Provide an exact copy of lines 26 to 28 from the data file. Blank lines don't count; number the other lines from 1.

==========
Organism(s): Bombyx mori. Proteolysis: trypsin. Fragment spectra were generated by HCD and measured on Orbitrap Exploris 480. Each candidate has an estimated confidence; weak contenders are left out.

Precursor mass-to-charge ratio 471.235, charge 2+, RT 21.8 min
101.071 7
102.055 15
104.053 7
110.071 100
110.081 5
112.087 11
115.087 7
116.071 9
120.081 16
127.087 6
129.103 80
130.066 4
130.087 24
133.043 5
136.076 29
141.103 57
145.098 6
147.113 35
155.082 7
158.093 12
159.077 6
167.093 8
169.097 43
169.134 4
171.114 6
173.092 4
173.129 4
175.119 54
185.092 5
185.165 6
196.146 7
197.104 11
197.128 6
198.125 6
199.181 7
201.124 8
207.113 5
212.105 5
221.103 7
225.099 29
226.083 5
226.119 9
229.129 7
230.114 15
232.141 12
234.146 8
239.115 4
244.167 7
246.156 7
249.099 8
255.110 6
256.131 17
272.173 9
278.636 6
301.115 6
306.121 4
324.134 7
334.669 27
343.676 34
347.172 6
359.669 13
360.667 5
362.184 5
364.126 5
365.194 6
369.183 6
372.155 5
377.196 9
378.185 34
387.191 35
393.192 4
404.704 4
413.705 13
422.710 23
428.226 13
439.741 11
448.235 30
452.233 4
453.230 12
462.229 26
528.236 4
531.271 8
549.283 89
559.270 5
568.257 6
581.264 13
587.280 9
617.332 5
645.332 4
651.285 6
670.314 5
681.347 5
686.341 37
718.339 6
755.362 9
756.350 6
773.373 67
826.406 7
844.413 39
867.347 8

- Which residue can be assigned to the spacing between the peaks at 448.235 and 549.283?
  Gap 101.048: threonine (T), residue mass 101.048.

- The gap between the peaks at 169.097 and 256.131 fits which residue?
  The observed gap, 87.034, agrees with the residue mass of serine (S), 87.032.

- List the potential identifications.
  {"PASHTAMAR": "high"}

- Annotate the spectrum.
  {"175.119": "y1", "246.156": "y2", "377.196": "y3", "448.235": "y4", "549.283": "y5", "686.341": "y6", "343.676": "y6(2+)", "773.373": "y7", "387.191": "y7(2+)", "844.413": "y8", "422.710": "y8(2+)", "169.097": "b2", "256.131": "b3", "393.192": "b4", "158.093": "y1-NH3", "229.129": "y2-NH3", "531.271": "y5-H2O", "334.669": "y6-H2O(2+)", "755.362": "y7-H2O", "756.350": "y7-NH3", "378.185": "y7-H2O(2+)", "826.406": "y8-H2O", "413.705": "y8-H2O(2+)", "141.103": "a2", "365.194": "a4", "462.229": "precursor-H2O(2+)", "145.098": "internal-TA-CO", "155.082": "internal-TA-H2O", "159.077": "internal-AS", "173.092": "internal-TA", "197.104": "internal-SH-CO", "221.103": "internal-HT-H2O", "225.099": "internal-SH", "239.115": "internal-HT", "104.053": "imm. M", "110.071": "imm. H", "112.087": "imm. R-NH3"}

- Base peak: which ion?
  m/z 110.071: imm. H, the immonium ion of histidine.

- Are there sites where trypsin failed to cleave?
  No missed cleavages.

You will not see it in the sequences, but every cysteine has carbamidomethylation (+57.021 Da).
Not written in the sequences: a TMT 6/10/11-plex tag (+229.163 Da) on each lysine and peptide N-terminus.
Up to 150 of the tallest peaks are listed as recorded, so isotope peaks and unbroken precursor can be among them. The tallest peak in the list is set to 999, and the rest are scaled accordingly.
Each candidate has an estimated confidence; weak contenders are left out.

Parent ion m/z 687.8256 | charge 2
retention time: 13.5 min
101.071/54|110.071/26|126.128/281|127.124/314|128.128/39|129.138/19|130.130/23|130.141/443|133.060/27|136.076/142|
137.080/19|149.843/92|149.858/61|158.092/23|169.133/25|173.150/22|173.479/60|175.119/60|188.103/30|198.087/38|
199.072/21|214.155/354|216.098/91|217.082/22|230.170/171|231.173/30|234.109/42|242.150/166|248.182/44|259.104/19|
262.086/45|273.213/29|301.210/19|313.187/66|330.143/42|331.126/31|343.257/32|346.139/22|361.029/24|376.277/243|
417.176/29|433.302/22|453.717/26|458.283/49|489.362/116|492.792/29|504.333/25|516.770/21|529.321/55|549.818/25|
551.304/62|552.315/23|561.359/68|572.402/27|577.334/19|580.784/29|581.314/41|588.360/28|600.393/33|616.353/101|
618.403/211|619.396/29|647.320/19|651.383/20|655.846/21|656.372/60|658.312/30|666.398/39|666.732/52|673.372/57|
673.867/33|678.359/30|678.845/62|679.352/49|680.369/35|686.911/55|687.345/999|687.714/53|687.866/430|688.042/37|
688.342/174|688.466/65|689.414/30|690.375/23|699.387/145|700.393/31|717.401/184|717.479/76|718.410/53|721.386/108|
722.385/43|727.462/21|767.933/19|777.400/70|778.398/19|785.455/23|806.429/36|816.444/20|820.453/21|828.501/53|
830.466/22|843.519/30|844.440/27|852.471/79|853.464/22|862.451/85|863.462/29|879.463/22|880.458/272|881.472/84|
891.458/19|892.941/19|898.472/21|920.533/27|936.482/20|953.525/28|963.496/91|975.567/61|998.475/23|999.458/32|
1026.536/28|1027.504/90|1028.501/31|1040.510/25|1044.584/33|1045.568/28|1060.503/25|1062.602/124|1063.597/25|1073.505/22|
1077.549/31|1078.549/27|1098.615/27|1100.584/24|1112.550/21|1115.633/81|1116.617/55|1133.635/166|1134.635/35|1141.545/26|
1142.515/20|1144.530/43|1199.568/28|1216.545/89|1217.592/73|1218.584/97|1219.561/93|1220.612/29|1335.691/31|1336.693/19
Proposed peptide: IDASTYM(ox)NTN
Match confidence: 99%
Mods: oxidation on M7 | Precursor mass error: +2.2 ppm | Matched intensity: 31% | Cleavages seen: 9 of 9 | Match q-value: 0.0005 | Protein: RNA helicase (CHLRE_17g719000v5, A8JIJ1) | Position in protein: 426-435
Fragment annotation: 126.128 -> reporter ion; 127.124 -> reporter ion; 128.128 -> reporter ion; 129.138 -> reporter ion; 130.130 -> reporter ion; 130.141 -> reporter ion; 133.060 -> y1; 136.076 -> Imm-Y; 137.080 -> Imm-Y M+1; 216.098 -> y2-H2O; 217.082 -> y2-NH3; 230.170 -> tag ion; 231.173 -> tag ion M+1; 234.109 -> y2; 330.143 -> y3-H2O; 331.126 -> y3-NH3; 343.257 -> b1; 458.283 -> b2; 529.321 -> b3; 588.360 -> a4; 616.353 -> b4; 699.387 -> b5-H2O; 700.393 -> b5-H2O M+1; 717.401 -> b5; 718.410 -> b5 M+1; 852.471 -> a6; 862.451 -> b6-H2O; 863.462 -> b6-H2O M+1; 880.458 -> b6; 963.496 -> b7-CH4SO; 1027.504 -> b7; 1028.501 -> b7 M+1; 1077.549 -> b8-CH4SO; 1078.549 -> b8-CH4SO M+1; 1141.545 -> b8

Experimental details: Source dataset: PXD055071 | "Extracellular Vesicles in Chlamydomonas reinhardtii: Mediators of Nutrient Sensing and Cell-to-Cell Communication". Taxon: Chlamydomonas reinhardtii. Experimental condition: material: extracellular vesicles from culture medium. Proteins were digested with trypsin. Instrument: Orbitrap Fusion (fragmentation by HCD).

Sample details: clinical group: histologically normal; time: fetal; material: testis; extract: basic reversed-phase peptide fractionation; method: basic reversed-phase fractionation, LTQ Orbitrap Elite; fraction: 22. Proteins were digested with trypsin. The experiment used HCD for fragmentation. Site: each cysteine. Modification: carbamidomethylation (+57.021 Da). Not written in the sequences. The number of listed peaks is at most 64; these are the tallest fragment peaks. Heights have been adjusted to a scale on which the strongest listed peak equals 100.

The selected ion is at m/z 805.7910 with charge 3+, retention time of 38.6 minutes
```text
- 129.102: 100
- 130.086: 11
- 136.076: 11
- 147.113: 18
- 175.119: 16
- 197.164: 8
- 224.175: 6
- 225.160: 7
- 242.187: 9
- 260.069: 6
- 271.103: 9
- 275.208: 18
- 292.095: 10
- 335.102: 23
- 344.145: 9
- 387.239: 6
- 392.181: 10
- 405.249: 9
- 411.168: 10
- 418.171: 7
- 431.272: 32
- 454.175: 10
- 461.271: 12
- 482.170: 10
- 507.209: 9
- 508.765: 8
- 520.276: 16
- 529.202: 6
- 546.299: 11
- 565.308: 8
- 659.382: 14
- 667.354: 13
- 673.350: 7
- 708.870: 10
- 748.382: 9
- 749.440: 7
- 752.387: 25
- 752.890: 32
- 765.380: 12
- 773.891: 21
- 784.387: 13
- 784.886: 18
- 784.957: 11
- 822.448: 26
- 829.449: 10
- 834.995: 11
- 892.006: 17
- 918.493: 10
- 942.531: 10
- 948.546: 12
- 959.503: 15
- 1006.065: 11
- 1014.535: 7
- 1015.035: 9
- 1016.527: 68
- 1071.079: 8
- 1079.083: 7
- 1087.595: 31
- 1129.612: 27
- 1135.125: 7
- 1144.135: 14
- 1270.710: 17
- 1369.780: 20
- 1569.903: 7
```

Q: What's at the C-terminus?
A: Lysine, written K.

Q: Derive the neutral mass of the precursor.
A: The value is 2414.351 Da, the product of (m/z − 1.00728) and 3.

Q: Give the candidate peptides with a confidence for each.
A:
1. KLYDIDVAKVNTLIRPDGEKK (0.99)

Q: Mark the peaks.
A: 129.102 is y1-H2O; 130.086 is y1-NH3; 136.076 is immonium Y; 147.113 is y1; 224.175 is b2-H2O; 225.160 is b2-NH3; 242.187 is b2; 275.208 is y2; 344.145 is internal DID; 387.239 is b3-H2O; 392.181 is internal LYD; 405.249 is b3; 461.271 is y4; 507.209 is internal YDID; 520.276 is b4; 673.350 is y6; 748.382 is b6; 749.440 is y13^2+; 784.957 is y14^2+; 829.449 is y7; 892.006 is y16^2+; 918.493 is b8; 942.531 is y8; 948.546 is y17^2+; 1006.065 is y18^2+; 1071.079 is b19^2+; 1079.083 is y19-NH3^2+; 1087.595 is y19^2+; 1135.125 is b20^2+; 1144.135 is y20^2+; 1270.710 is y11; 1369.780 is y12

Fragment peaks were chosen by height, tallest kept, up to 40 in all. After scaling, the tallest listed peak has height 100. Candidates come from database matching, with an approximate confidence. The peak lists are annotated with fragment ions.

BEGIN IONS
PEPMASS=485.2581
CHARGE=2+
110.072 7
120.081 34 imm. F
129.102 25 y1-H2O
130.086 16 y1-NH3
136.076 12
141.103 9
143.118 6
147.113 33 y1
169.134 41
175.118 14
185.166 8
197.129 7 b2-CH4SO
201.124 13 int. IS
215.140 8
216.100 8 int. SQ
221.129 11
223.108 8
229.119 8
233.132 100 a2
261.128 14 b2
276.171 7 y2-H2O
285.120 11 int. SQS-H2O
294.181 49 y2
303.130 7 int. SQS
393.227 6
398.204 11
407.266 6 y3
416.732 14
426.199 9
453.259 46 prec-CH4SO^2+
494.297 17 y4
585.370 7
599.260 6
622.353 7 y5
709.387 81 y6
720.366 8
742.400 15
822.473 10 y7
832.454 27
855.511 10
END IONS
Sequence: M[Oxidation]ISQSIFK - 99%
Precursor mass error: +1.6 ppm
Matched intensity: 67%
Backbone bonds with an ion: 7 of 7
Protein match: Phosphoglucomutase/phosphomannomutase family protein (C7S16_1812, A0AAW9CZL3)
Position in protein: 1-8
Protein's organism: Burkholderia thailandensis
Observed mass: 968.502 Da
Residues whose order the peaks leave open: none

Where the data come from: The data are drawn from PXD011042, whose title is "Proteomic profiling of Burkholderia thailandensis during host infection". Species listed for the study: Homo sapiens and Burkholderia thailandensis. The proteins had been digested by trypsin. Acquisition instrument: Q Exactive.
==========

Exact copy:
169.134 4
171.114 6
173.092 4